Sometimes politics doesn’t end at the water’s edge. Amid a difficult stage in Ukraine’s fight against Russia’s invasion and congressional division over US policy toward Kyiv, Ukrainian President Volodymyr Zelenskyy is visiting Washington this week to make his case for continued aid for his country. While US President Joe Biden said Tuesday he “will not walk away” from Ukraine, Zelenskyy got a more mixed reception on Capitol Hill, where Ukraine funding has been held up amid fights over a broader spending package. Zelenskyy said his meetings in Congress “were more than positive, but we know that we have to separate words and particular results.” Below, our experts analyze the visit and what results to expect next.
TODAY’S EXPERT REACTION COURTESY OF
- John. E. Herbst (@JohnEdHerbst) Senior director of the Atlantic Council’s Eurasia Center and former US ambassador to Ukraine
- Daniel Fried (@AmbDanFried) Weiser family distinguished fellow and former US assistant secretary of state for Europe
What’s at stake
- “We are now at the most dangerous moment in Russia’s nearly ten-year war of aggression in Europe,” with US support for Ukraine in doubt, says John, who met with Zelenskyy and others on Monday night. He added that if the United States cut off aid to Ukraine and Europe were to follow suit, “Ukraine may well be defeated by Russian forces: a disaster for Ukraine and a strategic defeat for the United States, which will have to spend much more to defend against Russian aggression—at the possible cost of American lives.”
- The implications for the funding battle go beyond Ukraine, says Shelby. It will demonstrate whether Congress “is still committed to the US role in leading the free world against authoritarianism” and can stand by US national security commitments.
- The decision on aid will also have immediate implications for Ukraine heading into the winter, says Shelby, when “Russia is likely to escalate its campaign of attacks against critical infrastructure and civilians,” just as Ukraine is running low on US-supplied munitions and air defenses.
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- While Biden announced another $200 million in military aid for Ukraine, coffers are running low, with all eyes on Capitol Hill. Key members of Congress are still trying to hammer out an agreement linking further financial assistance to Kyiv to US border security and immigration policy changes, as part of a broader bill.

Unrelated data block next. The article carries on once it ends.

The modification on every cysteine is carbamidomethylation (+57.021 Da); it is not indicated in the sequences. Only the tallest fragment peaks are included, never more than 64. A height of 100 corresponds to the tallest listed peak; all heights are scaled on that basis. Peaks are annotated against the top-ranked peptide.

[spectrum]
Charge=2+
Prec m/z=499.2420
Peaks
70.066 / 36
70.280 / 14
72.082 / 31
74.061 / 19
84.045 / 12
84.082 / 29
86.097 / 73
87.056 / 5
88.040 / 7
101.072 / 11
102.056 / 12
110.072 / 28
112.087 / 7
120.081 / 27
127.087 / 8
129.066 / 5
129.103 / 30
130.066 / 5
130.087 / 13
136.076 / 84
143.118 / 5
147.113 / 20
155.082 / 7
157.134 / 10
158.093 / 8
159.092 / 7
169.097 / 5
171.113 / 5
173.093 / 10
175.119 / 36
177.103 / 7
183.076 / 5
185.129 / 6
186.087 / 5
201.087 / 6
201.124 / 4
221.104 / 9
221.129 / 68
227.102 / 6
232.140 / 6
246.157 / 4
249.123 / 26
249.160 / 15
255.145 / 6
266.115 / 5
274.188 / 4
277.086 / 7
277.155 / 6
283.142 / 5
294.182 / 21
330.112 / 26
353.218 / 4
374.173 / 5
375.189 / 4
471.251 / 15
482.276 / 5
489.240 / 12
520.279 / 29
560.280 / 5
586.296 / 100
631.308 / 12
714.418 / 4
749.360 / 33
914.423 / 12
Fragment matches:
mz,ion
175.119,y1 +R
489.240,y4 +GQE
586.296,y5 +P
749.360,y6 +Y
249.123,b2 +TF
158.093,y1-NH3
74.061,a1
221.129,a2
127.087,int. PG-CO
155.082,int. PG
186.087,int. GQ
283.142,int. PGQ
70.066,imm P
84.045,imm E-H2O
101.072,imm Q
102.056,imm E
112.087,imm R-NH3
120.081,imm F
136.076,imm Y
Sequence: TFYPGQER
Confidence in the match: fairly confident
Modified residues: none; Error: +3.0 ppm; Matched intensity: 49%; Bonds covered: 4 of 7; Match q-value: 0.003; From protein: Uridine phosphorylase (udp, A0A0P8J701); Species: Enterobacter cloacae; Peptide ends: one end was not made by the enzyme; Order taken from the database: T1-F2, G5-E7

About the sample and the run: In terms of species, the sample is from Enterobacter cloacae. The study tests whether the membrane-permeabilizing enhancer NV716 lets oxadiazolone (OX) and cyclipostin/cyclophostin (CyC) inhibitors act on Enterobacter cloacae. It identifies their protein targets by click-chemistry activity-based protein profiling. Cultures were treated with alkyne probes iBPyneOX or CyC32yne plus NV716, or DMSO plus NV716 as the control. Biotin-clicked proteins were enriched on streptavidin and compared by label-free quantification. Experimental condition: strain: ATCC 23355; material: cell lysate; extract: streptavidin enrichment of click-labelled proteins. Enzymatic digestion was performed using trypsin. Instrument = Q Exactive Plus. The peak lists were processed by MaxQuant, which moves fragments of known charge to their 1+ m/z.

- “Ukraine aid has been dangerously tied to policy on the US border and is now caught in domestic debates unrelated to the war,” says Shelby. “It doesn’t seem that Zelenskyy changed this entrenched dynamic with his visit, and he smartly avoided addressing the border head-on. It is on congressional leaders and the White House to figure out a way out of this mess—and soon.”
- Zelenskyy understood the delicate nature of the congressional negotiation, says John, which is why he studiously avoided anything that could be perceived as partisan. “He made his case as to why American assistance is essential to prevent a potential genocide in Ukraine, but also to ensure vital American interests.”
- Meanwhile, congressional deadlock over Ukraine aid is being celebrated in Moscow, from the Kremlin to Russian state TV says Shelby. “With their joy, it is clear a delayed vote and prevention of immediate significant new aid to Ukraine is seen as a victory in the Kremlin’s eyes.”
- Besides further aid, Dan tells us that Zelenskyy’s visit to Washington offered a chance for “strategic consultations on the way ahead” in the war, as “high hopes” for this year’s Ukrainian counteroffensive “have not been realized.”
- As part of his efforts to gird his country for the long haul, Zelenskyy also noted during a White House press conference that he met with US defense industry leaders. “His remarks about creating jobs in the US were made with Congress in mind,” Dan tells us, “because, indeed, much of the US military assistance to Ukraine goes to US arms manufacturers that build weapons and munitions Ukraine needs.”
- Since a “rapid and satisfying” Ukrainian victory now seems unlikely, the question now is what long-term strategy will achieve the best possible outcome for Ukraine, Europe, and the United States, Dan says.
- While Zelenskyy probably got the assurances he wanted from Biden, the US president “likely wanted to hear how Zelenskyy is thinking of the way ahead given the tougher circumstances,” Dan adds. Zelenskyy “might have wisely chosen to keep such discussions with the US out of the public eye for now.”
Tue, Dec 12, 2023
UkraineAlert By Peter Dickinson
Poland’s newly appointed Prime Minister Donald Tusk has vowed to rally Western support for Ukraine as it continues to defend itself against Russia’s ongoing invasion, writes Peter Dickinson.
Fri, Dec 1, 2023
New Atlanticist By Michael John Williams
Cutting off aid to Ukraine now, as some in Congress propose, would undermine the immediate war effort in Europe and diminish the deterrent power of US military force globally.
Tue, Dec 5, 2023
The invading Russian army is not the only enemy Ukraine faces; the Kremlin propaganda and false historical narratives that drive and justify the invasion are arguably just as deadly, writes Ihor Smeshko.